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Fight for the Bight

Fight for the Bight

Words by Lachlan Bromfield

Last Friday we experienced one of the largest climate protests Australia has ever seen. In light of this outrage over the our government’s inaction concerning climate change you wouldn’t expect to see the green light on a major oil drilling operation in the Great Australian Bight. This however, is exactly what has just happened with Norwegian energy company Equinor releasing their draft for such a plan on the 19th of February.  

If anything about this sounds familiar it is because just two years ago, in June of 2017, BP and Chevron gave up on their own plans to drill in the Bight. This decision was made due to BPs own extensive spill modelling deeming the site high-risk as well as efforts undertaken both locally by government and community bodies as well as internationally by Greenpeace managed to stave them off. It was at this time that BP and Equinor (previously named Statoil) organised a permit swap involving four exploration permits in the Bight. Equinor transferred its 30% equity interest on permits EPP-37/EPP-38 to BP exiting the licenses. In exchange BP transferred its 70% equity interest on permits EPP-39/EPP-40 to Equinor. It is these two permits; the very same permits BP couldn’t justify, which have already been approved.

With these permits Equinor aims to begin drilling operations by the end of 2020 with seismic testing and exploratory wells at the suggested sites already set to be underway by October this year.

For those unfamiliar, seismic testing is a process whereby compressed air beams or focused sonic waves are fired at the ocean floor to detect the presence of oil or gas reserves. These blasts are repeated every 10 seconds, 24 hours a day, for days and weeks at a time. Now for anyone who remembers a bit of primary school biology you might have had the thought, “Hey, don’t a lot of marine animals rely on sound to communicate and navigate?” the answer is yes they do. These animals would not appreciate the underwater equivalent of a mad-lad at the back of the bus blasting noise through his destroyed iPhone 3 directly into their ears for months on end. Impacts of the testing include temporary and permanent hearing loss, abandonment of habitat, disruption of mating and feeding, and even beach strandings and death.

Despite its lack of PR the Great Australian Bight is home to the Great Southern Reef which generates $10 billion each year for the Australian economy through fisheries and tourism. For some perspective that is 50% more than its celebrity cousin the Great Barrier Reef. The Bight is considered one of the most significant whale nurseries in the world, providing shelter to many threatened and endangered species. It is estimated that up approximately 85% of South Australian marine plants and animals are found nowhere else on the planet. Essentially it is a prime candidate for an ecosystem the human race should keep our grubby hands off.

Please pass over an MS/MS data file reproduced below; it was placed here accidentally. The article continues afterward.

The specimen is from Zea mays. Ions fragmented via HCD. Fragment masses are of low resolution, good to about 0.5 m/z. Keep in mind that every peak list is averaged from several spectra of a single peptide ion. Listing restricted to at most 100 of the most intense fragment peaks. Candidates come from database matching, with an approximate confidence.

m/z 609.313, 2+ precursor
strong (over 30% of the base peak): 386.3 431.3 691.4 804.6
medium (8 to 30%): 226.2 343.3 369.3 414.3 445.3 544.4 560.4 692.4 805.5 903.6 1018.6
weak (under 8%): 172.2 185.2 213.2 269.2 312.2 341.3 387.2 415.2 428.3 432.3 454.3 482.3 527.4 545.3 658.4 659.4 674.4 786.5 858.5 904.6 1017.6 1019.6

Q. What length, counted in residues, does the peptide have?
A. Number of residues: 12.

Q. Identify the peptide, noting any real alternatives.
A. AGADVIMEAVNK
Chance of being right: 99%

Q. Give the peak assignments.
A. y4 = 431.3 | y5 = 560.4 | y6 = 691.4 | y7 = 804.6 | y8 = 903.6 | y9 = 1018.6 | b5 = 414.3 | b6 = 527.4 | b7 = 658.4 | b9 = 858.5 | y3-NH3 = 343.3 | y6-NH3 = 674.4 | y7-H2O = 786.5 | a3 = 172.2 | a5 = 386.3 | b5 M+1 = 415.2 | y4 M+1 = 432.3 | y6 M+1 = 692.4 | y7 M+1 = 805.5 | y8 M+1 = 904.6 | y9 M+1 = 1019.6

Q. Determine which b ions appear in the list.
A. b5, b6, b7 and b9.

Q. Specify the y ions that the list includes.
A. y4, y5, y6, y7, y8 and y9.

And what would that damage look like were the operation to go haywire?  Pictured above is a graphic of a worst-case scenario from Equinor’s own publicly available proposal. If it looks bad, please realise that this is the image they chose in place of another (pictured below) more confronting (read: realistic) graphic which was featured more prominently in an earlier draft leaked to Greenpeace but can still be found tucked away out of sight deep in the appendix.      


BP’s disastrous 2010 incident at Deepwater Horizon resulted in 800 million litres of crude oil being pumped directly into the Gulf of Mexico over a period of 87 days. BP’s Well Operation Management Plan from when they held the permits demonstrated that a spill in the Bight could double the size of the Deepwater Horizon catastrophe. One of Equinor’s protocols in the event of a spill is the deployment of a piece of machinery called a ‘capping stack’ to hinder the flow of oil. Their own proposal concedes that it would take 15 days for this device to be deployed as it is unable to be kept on site and must be transported from Singapore. This means a minimum of 15 days where oil is flowing completely unchecked directly into our oceans. In total they estimate it would be 102 days before the flow is stopped completely  however there is little justification for where this number came from. There is little to no plan for how to clean up an accident should one occur.

If you’ve made it this far and the idea of this terrifies you as much as it did me, I urge you to take a few seconds out of your day to sign the Greenpeace petition to stop this project. People power has stopped planned drilling in the Bight before and we can do it again.

Sign the petition here.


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